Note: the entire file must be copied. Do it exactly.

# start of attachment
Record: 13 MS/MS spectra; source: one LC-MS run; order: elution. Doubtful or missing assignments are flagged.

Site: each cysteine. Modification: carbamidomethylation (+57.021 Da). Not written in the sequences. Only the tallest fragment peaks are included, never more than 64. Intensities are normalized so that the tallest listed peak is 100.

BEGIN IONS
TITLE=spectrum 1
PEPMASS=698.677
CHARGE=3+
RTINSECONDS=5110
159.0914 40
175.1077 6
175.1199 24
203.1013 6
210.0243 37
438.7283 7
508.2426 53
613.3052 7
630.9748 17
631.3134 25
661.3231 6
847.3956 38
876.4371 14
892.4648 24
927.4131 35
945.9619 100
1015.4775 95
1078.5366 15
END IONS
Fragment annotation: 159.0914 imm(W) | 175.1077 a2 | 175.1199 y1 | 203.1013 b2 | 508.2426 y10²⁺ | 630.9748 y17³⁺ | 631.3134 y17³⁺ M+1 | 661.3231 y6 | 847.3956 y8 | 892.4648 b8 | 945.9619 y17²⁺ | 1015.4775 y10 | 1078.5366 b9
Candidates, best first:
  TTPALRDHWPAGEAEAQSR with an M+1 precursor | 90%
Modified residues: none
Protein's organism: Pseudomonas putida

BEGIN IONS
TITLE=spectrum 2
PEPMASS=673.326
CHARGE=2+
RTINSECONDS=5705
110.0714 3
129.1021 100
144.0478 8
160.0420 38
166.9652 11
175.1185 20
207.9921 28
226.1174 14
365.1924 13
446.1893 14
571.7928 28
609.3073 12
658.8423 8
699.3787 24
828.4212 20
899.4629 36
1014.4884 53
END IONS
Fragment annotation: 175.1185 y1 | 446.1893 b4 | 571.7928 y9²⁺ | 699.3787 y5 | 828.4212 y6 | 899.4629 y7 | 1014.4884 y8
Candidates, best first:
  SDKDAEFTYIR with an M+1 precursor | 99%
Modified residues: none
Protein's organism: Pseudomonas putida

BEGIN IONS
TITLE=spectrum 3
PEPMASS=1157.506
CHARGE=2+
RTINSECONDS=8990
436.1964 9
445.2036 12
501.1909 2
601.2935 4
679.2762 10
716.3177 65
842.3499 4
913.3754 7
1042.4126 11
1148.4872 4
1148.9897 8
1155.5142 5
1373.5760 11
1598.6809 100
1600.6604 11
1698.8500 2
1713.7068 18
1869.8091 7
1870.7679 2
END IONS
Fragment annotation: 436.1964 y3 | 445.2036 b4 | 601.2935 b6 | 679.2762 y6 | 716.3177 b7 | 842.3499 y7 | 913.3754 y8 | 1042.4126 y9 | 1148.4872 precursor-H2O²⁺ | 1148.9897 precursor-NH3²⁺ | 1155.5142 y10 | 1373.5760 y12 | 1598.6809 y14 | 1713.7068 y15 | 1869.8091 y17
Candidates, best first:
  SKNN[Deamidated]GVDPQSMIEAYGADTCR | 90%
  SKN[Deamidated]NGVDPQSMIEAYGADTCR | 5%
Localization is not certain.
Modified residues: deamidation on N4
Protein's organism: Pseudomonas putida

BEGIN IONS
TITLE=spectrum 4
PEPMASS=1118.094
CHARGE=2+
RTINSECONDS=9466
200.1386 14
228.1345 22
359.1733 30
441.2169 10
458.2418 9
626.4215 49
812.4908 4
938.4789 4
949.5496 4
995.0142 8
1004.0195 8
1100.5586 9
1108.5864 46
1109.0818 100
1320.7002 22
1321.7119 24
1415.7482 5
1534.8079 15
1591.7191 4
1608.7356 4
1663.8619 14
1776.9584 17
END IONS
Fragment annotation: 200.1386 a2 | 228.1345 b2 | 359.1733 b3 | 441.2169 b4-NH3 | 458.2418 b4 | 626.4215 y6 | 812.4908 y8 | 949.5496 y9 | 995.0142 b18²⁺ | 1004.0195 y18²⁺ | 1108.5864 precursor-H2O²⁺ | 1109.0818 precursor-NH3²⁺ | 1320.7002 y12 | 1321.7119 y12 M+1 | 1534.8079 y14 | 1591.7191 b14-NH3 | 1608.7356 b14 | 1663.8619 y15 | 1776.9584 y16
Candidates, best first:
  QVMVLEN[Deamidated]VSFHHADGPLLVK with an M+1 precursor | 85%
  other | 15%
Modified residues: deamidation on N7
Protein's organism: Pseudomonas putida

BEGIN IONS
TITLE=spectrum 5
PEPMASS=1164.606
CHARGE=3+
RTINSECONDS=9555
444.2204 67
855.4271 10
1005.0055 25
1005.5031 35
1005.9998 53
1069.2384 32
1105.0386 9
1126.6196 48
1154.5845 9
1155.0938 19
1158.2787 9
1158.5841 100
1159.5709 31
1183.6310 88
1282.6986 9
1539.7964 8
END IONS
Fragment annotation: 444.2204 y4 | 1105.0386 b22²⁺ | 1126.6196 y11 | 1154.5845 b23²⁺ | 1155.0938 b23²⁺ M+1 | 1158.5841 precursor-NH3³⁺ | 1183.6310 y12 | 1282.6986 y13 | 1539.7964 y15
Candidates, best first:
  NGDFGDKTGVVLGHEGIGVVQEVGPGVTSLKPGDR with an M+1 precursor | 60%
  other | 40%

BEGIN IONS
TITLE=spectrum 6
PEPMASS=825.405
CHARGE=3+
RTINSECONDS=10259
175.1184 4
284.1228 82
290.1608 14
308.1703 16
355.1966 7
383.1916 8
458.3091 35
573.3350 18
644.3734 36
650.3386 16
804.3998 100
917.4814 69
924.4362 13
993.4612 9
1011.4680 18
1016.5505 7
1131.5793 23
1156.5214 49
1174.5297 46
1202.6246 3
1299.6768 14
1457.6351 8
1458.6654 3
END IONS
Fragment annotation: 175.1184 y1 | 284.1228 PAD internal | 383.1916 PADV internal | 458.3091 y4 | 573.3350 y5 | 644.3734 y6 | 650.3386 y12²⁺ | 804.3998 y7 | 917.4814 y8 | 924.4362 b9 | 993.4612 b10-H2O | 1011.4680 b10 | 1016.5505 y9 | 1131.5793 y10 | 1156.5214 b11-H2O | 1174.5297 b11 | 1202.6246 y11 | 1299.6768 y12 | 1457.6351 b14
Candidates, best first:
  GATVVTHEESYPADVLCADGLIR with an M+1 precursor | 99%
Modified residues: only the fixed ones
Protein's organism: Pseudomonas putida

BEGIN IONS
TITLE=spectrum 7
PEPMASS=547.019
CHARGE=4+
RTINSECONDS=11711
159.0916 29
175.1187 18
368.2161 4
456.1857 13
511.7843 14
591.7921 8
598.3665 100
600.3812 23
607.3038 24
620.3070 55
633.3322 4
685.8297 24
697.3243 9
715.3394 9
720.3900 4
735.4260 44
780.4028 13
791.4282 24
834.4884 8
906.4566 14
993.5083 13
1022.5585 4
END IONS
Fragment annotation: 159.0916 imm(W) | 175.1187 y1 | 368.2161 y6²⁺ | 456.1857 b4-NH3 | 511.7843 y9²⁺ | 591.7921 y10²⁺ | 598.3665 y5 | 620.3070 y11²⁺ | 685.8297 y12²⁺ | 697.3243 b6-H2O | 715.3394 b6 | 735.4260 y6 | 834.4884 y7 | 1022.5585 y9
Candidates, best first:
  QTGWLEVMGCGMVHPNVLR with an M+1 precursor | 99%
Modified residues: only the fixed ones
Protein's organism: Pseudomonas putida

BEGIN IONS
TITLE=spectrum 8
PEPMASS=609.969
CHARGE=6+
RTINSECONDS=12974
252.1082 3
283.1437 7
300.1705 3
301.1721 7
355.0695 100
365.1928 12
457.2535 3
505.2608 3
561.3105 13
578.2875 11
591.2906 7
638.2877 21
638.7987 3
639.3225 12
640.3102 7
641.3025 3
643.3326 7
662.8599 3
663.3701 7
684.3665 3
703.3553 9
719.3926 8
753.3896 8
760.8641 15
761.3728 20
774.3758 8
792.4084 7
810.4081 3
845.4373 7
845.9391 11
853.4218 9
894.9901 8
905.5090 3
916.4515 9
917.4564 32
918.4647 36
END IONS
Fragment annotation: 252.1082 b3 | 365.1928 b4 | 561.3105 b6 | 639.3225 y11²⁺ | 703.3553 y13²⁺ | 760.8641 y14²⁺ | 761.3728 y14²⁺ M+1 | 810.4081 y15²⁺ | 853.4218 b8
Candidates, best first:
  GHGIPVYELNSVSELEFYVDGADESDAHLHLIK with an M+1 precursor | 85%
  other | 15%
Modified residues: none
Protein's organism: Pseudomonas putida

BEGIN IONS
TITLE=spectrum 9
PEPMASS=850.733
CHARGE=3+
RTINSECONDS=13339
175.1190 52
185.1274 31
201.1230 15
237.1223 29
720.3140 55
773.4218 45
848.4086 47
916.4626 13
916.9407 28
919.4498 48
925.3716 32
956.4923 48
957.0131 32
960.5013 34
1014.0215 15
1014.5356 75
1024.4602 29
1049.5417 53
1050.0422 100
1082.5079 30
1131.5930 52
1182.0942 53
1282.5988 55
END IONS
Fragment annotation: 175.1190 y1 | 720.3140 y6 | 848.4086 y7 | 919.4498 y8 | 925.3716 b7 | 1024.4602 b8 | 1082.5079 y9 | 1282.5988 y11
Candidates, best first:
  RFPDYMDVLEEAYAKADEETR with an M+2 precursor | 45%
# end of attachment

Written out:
Record: 13 MS/MS spectra; source: one LC-MS run; order: elution. Doubtful or missing assignments are flagged.

Site: each cysteine. Modification: carbamidomethylation (+57.021 Da). Not written in the sequences. Only the tallest fragment peaks are included, never more than 64. Intensities are normalized so that the tallest listed peak is 100.

BEGIN IONS
TITLE=spectrum 1
PEPMASS=698.677
CHARGE=3+
RTINSECONDS=5110
159.0914 40
175.1077 6
175.1199 24
203.1013 6
210.0243 37
438.7283 7
508.2426 53
613.3052 7
630.9748 17
631.3134 25
661.3231 6
847.3956 38
876.4371 14
892.4648 24
927.4131 35
945.9619 100
1015.4775 95
1078.5366 15
END IONS
Fragment annotation: 159.0914 imm(W) | 175.1077 a2 | 175.1199 y1 | 203.1013 b2 | 508.2426 y10²⁺ | 630.9748 y17³⁺ | 631.3134 y17³⁺ M+1 | 661.3231 y6 | 847.3956 y8 | 892.4648 b8 | 945.9619 y17²⁺ | 1015.4775 y10 | 1078.5366 b9
Candidates, best first:
  TTPALRDHWPAGEAEAQSR with an M+1 precursor | 90%
Modified residues: none
Protein's organism: Pseudomonas putida

BEGIN IONS
TITLE=spectrum 2
PEPMASS=673.326
CHARGE=2+
RTINSECONDS=5705
110.0714 3
129.1021 100
144.0478 8
160.0420 38
166.9652 11
175.1185 20
207.9921 28
226.1174 14
365.1924 13
446.1893 14
571.7928 28
609.3073 12
658.8423 8
699.3787 24
828.4212 20
899.4629 36
1014.4884 53
END IONS
Fragment annotation: 175.1185 y1 | 446.1893 b4 | 571.7928 y9²⁺ | 699.3787 y5 | 828.4212 y6 | 899.4629 y7 | 1014.4884 y8
Candidates, best first:
  SDKDAEFTYIR with an M+1 precursor | 99%
Modified residues: none
Protein's organism: Pseudomonas putida

BEGIN IONS
TITLE=spectrum 3
PEPMASS=1157.506
CHARGE=2+
RTINSECONDS=8990
436.1964 9
445.2036 12
501.1909 2
601.2935 4
679.2762 10
716.3177 65
842.3499 4
913.3754 7
1042.4126 11
1148.4872 4
1148.9897 8
1155.5142 5
1373.5760 11
1598.6809 100
1600.6604 11
1698.8500 2
1713.7068 18
1869.8091 7
1870.7679 2
END IONS
Fragment annotation: 436.1964 y3 | 445.2036 b4 | 601.2935 b6 | 679.2762 y6 | 716.3177 b7 | 842.3499 y7 | 913.3754 y8 | 1042.4126 y9 | 1148.4872 precursor-H2O²⁺ | 1148.9897 precursor-NH3²⁺ | 1155.5142 y10 | 1373.5760 y12 | 1598.6809 y14 | 1713.7068 y15 | 1869.8091 y17
Candidates, best first:
  SKNN[Deamidated]GVDPQSMIEAYGADTCR | 90%
  SKN[Deamidated]NGVDPQSMIEAYGADTCR | 5%
Localization is not certain.
Modified residues: deamidation on N4
Protein's organism: Pseudomonas putida

BEGIN IONS
TITLE=spectrum 4
PEPMASS=1118.094
CHARGE=2+
RTINSECONDS=9466
200.1386 14
228.1345 22
359.1733 30
441.2169 10
458.2418 9
626.4215 49
812.4908 4
938.4789 4
949.5496 4
995.0142 8
1004.0195 8
1100.5586 9
1108.5864 46
1109.0818 100
1320.7002 22
1321.7119 24
1415.7482 5
1534.8079 15
1591.7191 4
1608.7356 4
1663.8619 14
1776.9584 17
END IONS
Fragment annotation: 200.1386 a2 | 228.1345 b2 | 359.1733 b3 | 441.2169 b4-NH3 | 458.2418 b4 | 626.4215 y6 | 812.4908 y8 | 949.5496 y9 | 995.0142 b18²⁺ | 1004.0195 y18²⁺ | 1108.5864 precursor-H2O²⁺ | 1109.0818 precursor-NH3²⁺ | 1320.7002 y12 | 1321.7119 y12 M+1 | 1534.8079 y14 | 1591.7191 b14-NH3 | 1608.7356 b14 | 1663.8619 y15 | 1776.9584 y16
Candidates, best first:
  QVMVLEN[Deamidated]VSFHHADGPLLVK with an M+1 precursor | 85%
  other | 15%
Modified residues: deamidation on N7
Protein's organism: Pseudomonas putida

BEGIN IONS
TITLE=spectrum 5
PEPMASS=1164.606
CHARGE=3+
RTINSECONDS=9555
444.2204 67
855.4271 10
1005.0055 25
1005.5031 35
1005.9998 53
1069.2384 32
1105.0386 9
1126.6196 48
1154.5845 9
1155.0938 19
1158.2787 9
1158.5841 100
1159.5709 31
1183.6310 88
1282.6986 9
1539.7964 8
END IONS
Fragment annotation: 444.2204 y4 | 1105.0386 b22²⁺ | 1126.6196 y11 | 1154.5845 b23²⁺ | 1155.0938 b23²⁺ M+1 | 1158.5841 precursor-NH3³⁺ | 1183.6310 y12 | 1282.6986 y13 | 1539.7964 y15
Candidates, best first:
  NGDFGDKTGVVLGHEGIGVVQEVGPGVTSLKPGDR with an M+1 precursor | 60%
  other | 40%

BEGIN IONS
TITLE=spectrum 6
PEPMASS=825.405
CHARGE=3+
RTINSECONDS=10259
175.1184 4
284.1228 82
290.1608 14
308.1703 16
355.1966 7
383.1916 8
458.3091 35
573.3350 18
644.3734 36
650.3386 16
804.3998 100
917.4814 69
924.4362 13
993.4612 9
1011.4680 18
1016.5505 7
1131.5793 23
1156.5214 49
1174.5297 46
1202.6246 3
1299.6768 14
1457.6351 8
1458.6654 3
END IONS
Fragment annotation: 175.1184 y1 | 284.1228 PAD internal | 383.1916 PADV internal | 458.3091 y4 | 573.3350 y5 | 644.3734 y6 | 650.3386 y12²⁺ | 804.3998 y7 | 917.4814 y8 | 924.4362 b9 | 993.4612 b10-H2O | 1011.4680 b10 | 1016.5505 y9 | 1131.5793 y10 | 1156.5214 b11-H2O | 1174.5297 b11 | 1202.6246 y11 | 1299.6768 y12 | 1457.6351 b14
Candidates, best first:
  GATVVTHEESYPADVLCADGLIR with an M+1 precursor | 99%
Modified residues: only the fixed ones
Protein's organism: Pseudomonas putida

BEGIN IONS
TITLE=spectrum 7
PEPMASS=547.019
CHARGE=4+
RTINSECONDS=11711
159.0916 29
175.1187 18
368.2161 4
456.1857 13
511.7843 14
591.7921 8
598.3665 100
600.3812 23
607.3038 24
620.3070 55
633.3322 4
685.8297 24
697.3243 9
715.3394 9
720.3900 4
735.4260 44
780.4028 13
791.4282 24
834.4884 8
906.4566 14
993.5083 13
1022.5585 4
END IONS
Fragment annotation: 159.0916 imm(W) | 175.1187 y1 | 368.2161 y6²⁺ | 456.1857 b4-NH3 | 511.7843 y9²⁺ | 591.7921 y10²⁺ | 598.3665 y5 | 620.3070 y11²⁺ | 685.8297 y12²⁺ | 697.3243 b6-H2O | 715.3394 b6 | 735.4260 y6 | 834.4884 y7 | 1022.5585 y9
Candidates, best first:
  QTGWLEVMGCGMVHPNVLR with an M+1 precursor | 99%
Modified residues: only the fixed ones
Protein's organism: Pseudomonas putida

BEGIN IONS
TITLE=spectrum 8
PEPMASS=609.969
CHARGE=6+
RTINSECONDS=12974
252.1082 3
283.1437 7
300.1705 3
301.1721 7
355.0695 100
365.1928 12
457.2535 3
505.2608 3
561.3105 13
578.2875 11
591.2906 7
638.2877 21
638.7987 3
639.3225 12
640.3102 7
641.3025 3
643.3326 7
662.8599 3
663.3701 7
684.3665 3
703.3553 9
719.3926 8
753.3896 8
760.8641 15
761.3728 20
774.3758 8
792.4084 7
810.4081 3
845.4373 7
845.9391 11
853.4218 9
894.9901 8
905.5090 3
916.4515 9
917.4564 32
918.4647 36
END IONS
Fragment annotation: 252.1082 b3 | 365.1928 b4 | 561.3105 b6 | 639.3225 y11²⁺ | 703.3553 y13²⁺ | 760.8641 y14²⁺ | 761.3728 y14²⁺ M+1 | 810.4081 y15²⁺ | 853.4218 b8
Candidates, best first:
  GHGIPVYELNSVSELEFYVDGADESDAHLHLIK with an M+1 precursor | 85%
  other | 15%
Modified residues: none
Protein's organism: Pseudomonas putida

BEGIN IONS
TITLE=spectrum 9
PEPMASS=850.733
CHARGE=3+
RTINSECONDS=13339
175.1190 52
185.1274 31
201.1230 15
237.1223 29
720.3140 55
773.4218 45
848.4086 47
916.4626 13
916.9407 28
919.4498 48
925.3716 32
956.4923 48
957.0131 32
960.5013 34
1014.0215 15
1014.5356 75
1024.4602 29
1049.5417 53
1050.0422 100
1082.5079 30
1131.5930 52
1182.0942 53
1282.5988 55
END IONS
Fragment annotation: 175.1190 y1 | 720.3140 y6 | 848.4086 y7 | 919.4498 y8 | 925.3716 b7 | 1024.4602 b8 | 1082.5079 y9 | 1282.5988 y11
Candidates, best first:
  RFPDYMDVLEEAYAKADEETR with an M+2 precursor | 45%